FBI director James Comey complains that his bureau is having a hard time tracking home-grown raghead recruits because as soon as they get hyped up and contact an outfit like ISIS, they’re directed to get an encrypted smartphone for all subsequent communications with the jihadists. And modern encryption techniques are so powerful that third parties, including the FBI and NSA, cannot decrypt their conversations. So the government has been pushing the big tech companies to make all smartphones with a ‘back door’ for which government has the key. The tech companies correctly point out that “there is no technical way to protect their users’ legitimate privacy with encryption while also enabling intelligence agencies and law enforcement to gain access to what terrorists plot online.”
So reports Gordon Crovitz in his 6jul15 ‘Why Terrorists Love Silicon Valley’. However, there is a technical approach that would go a long way to satisfying the feds, but the tech companies have every reason to contest it on at least two grounds. First, implementing the approach makes ‘cracking the code’ easier, and second, why allow demonstrably incompetent agencies of a technologically imbecile government to have access to their customers' information. The probability approaches certainty that any data that feds can sniff from your private affairs will soon be in the hands of every bad guy in the world. Over the last years it has become obvious to all but the most obtuse progressive, that the bad guys out there are at least as smart as our feds on their best day, a fact they now admit to almost daily.
But Director Comey argues his case for such a technological compromise on the basis of the Fourth Amendment that grants government the right to conduct “reasonable searches and seizures”, and this is my focus here. Crovitz sides with Comey who one ups the Constitution by claiming that the Fourth then also “creates duties for responsible companies to be able to comply” - i.e. facilitate government searches and seizures. However, this interpretation would require a reading of the Constitution similar to SCOTUS’ recent rewriting of the ACA providing subsidies to states without Obamacare exchanges – simply turn English on its head.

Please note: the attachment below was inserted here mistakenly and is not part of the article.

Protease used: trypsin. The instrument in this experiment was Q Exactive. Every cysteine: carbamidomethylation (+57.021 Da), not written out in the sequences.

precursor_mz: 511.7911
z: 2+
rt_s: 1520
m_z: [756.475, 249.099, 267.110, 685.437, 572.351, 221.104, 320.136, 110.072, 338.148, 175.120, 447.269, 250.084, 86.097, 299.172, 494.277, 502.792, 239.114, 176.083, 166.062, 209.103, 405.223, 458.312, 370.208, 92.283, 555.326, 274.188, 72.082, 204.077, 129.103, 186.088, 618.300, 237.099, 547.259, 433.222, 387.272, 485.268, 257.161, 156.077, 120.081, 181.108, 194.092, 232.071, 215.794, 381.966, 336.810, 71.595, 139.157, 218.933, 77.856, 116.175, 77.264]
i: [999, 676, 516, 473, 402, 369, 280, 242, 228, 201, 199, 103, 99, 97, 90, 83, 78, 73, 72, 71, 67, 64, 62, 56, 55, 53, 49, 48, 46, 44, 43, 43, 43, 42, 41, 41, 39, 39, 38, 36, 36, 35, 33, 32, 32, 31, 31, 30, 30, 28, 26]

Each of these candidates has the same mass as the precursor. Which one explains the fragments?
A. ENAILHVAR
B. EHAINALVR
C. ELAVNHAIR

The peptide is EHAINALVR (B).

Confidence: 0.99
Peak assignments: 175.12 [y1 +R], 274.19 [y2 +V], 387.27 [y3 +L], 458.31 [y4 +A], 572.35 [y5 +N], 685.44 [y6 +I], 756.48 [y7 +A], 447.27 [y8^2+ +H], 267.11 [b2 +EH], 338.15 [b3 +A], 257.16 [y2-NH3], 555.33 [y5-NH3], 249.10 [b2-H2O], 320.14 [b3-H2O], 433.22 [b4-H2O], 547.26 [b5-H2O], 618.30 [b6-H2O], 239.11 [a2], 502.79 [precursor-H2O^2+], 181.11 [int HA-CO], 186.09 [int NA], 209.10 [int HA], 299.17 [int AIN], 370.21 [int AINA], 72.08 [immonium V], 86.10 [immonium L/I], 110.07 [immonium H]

Nowhere in the Constitution does it state that private citizens must compromise their own security or privacy so as to make it easy for government to search and seize as permitted by the Fourth. Government’s right to conduct legal and reasonable searches and seizures is totally independent (orthogonal) to the citizen’s right to secure his property and affairs. There are no laws that require you to put weaker locks on your door so as to make it easier for government to bust in, even when they have a legal writ in their mitt. The locks (and other security devices) on your property are purposely as stout as you can afford, and you put them there to keep out thieves.
The Constitution requires of no man that he consciously open himself to predation just to facilitate government’s ingress to his affairs. That government may on occasion obtain and exercise its reasonable and legal right to search and seize what’s yours, by no means automatically implies that you then must at all times maintain your property and affairs in a compromised state that also makes such search and seizure more facile for criminals.